Scarpa North America Blog

Tag Archives: SCARPA Crux

SCARPA Answers Your Top Five Product Questions

May. 15th 2015

We talked with our fantastic customer service team here at SCARPA North America about the most frequently asked questions they get from customers. Take a look below to see if some of their answers will help you figure out what approach shoe to buy, how to take care of your SCARPA boots, and how you can get some free stickers sent right to your door.

So what makes an approach shoe…an approach shoe?

Approach shoes are essentially the most comfortable rock shoes you will ever wear. Designed for scrambling, technical approaches, and low-grade climbing, they have especially sticky soles and rubber toe rands for overall better traction on rock. Different types of approach shoes are developed to meet a range of needs and conditions.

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SCARPA Vapor V and Crux Approach: A Winning Combo

Apr. 13th 2015

Our approach to climbing is simple. Enter the Crux and Vapor V, a rock climber’s conquering combo. Talented in their own realms, the approach shoe and all-around climber are an ideal pair, whether hiking into the crag or setting bigger sights on multi-pitch mountain climbs that include route finding, scrambling, belayed climbs and long slogs back to the car. Together they are the archetypal footwear package that provides climbers the maximum sensitivity, comfort and performance for the myriad scenarios played out in the rocky hills.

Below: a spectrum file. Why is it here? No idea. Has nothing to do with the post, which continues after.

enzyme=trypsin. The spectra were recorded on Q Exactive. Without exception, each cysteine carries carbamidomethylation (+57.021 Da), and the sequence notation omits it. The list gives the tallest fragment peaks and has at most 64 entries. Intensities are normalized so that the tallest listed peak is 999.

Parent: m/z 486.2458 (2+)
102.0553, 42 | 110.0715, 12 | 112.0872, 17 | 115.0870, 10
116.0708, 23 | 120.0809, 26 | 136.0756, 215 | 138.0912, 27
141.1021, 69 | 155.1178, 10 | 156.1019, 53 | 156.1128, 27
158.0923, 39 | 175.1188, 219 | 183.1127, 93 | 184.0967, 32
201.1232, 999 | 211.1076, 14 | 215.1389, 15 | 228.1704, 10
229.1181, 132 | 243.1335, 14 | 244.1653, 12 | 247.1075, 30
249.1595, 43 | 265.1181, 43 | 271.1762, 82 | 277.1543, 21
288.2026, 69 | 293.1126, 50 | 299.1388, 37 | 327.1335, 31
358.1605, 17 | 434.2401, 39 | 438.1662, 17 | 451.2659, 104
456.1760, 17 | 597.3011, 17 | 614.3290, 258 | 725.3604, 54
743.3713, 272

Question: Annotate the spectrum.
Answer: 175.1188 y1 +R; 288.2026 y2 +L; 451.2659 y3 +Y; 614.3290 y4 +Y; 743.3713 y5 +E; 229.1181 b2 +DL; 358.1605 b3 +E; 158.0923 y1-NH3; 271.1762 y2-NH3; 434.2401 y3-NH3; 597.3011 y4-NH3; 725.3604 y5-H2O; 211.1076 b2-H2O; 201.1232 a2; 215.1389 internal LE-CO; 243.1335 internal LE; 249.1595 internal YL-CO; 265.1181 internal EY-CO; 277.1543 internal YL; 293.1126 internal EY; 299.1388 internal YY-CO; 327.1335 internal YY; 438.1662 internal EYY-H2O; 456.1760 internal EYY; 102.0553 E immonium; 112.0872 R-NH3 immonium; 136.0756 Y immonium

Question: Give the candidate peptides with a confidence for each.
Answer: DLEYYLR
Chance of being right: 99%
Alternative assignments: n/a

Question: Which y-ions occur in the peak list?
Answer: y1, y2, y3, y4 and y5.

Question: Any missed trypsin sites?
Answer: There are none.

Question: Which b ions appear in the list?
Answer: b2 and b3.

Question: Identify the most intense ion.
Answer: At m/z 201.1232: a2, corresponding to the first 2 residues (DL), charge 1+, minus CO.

David Allfrey climbs in his SCARPA Vapor V on Free Rider (5.12b) in Yosemite Valley.

David Allfrey climbing in his Vapor Vs on Free Rider (5.12b) in Yosemite Valley. Photo credit: Austin Siadak

Climbing in the SCARPA Vapor V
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Angela Hawse: Another summer guiding in the Tetons

Sep. 19th 2012

Angela Hawse is a jack of all trades. She has been guiding for over 25 years and is one of the most experienced female guides in the world. The current “AMGA Guide of the Year,” Hawse has been guiding in the Tetons in Wyoming this summer and took a bit of time out of her busy season to reflect on her time spent there.

Dominating the landscape, 7000 feet above the valley floor, the royal Grand Teton claims the attention of everyone passing through. This compact range packs a punch. It’s the youngest range in the Rockies, yet has some of the oldest rocks in North America. Thrust up boldly from the valley floor without foothills, it is one of the most stunning geological landscapes in the U.S. It teems with wildlife, coniferous forests and alpine meadows chocked full of wildflowers. This Greater Yellowstone Ecosystem is the one of the healthiest and intact remaining on our planet. Grizzly bears on down the line to pine martens, pikas and peregrines are all present. Well above tree line, small glaciers are shadowed by summits that make up the brunt of the range with some the most unique alpine rock anywhere: The Grand, Middle and South Tetons, Mt. Moran, Mt. Owen and Teewinot.

For 12 seasons I’ve had the privilege of guiding here with Exum Mountain Guides.  I look forward to it every summer and it never gets old or seems routine. The diversity of climbing in the range, good friends in a solid guiding community combined with frequent encounters with creatures large and small make everyday unparalleled. My guests range from experienced folks I’ve climbed with for many seasons to walk-ins that see the Grand for the first time and feel that unexplainable need to climb it.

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